Trump administration wants an $850 billion stimulus plan to curb coronavirus damage

Key Points
  • The White House wants an $850 billion stimulus package to stave off economic destruction from the coronavirus pandemic. 
  • Treasury Secretary Steven Mnuchin is heading to the Capitol on Tuesday to discuss it with Senate Republicans. 
  • Congress has already passed emergency funding to slow the outbreak and is working on approving a plan that includes paid leave provisions.
U.S. President Donald Trump speaks during a news conference in the briefing room of the White House in Washington, D.C., U.S., on Monday, March 16, 2020.
Oliver Contreras | Bloomberg | Getty Images

Treasury Secretary Steven Mnuchin heads to the Capitol on Tuesday to discuss a third coronavirus response package with Senate Republicans as policymakers try to stave off economic calamity.

The Trump administration wants an $850 billion economic stimulus plan, two administration officials told NBC News. The White House's proposal would include about $50 billion in aid to an airline industry battered by the global pandemic, according to The Washington Post, which along with Politico reported the $850 billion figure earlier Tuesday.

Mnuchin: We want to get Americans emergency funds 'immediately'
Mnuchin: We want to get Americans emergency funds 'immediately'

Congress already passed $8.3 billion in emergency funding to help stop the coronavirus disease's spread. A separate plan to expand paid leave benefits, boost unemployment insurance and make testing more affordable is working its way through the Capitol this week.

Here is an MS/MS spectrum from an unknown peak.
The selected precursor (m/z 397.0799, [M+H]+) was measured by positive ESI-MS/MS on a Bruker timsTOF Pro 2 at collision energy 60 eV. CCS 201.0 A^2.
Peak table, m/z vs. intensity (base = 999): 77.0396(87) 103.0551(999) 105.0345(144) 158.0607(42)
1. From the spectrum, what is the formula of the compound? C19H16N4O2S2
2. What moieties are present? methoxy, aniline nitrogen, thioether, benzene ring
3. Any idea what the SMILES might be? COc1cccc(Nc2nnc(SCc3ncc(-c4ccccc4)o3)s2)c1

The outbreak has wreaked havoc on the economy, as restaurants, bars and event venues close down or limit service and stores take a hit from Americans staying inside. The travel and leisure industry, such as hotels and cruise lines, has taken a beating.

Washington has scrambled to blunt a potential economic free fall. The push includes efforts to protect workers who lose their jobs or wages because of the crisis. 

The Federal Reserve has also taken emergency steps such as cutting interest rates to zero and launching a quantitative easing program. Stocks had their worst day Monday since 1987.

Officials have put forward a bevy of options to inject cash into the economy. The White House has repeatedly mentioned the possibility of a payroll tax holiday. Several lawmakers have also floated giving money directly to Americans.

On Monday, Senate Minority Leader Chuck Schumer's office said the New York Democrat would propose a relief package of at least $750 billion. It would include measures such as forbearance on federal loans and a moratorium on evictions and foreclosures. 

— CNBC's Eamon Javers contributed to this report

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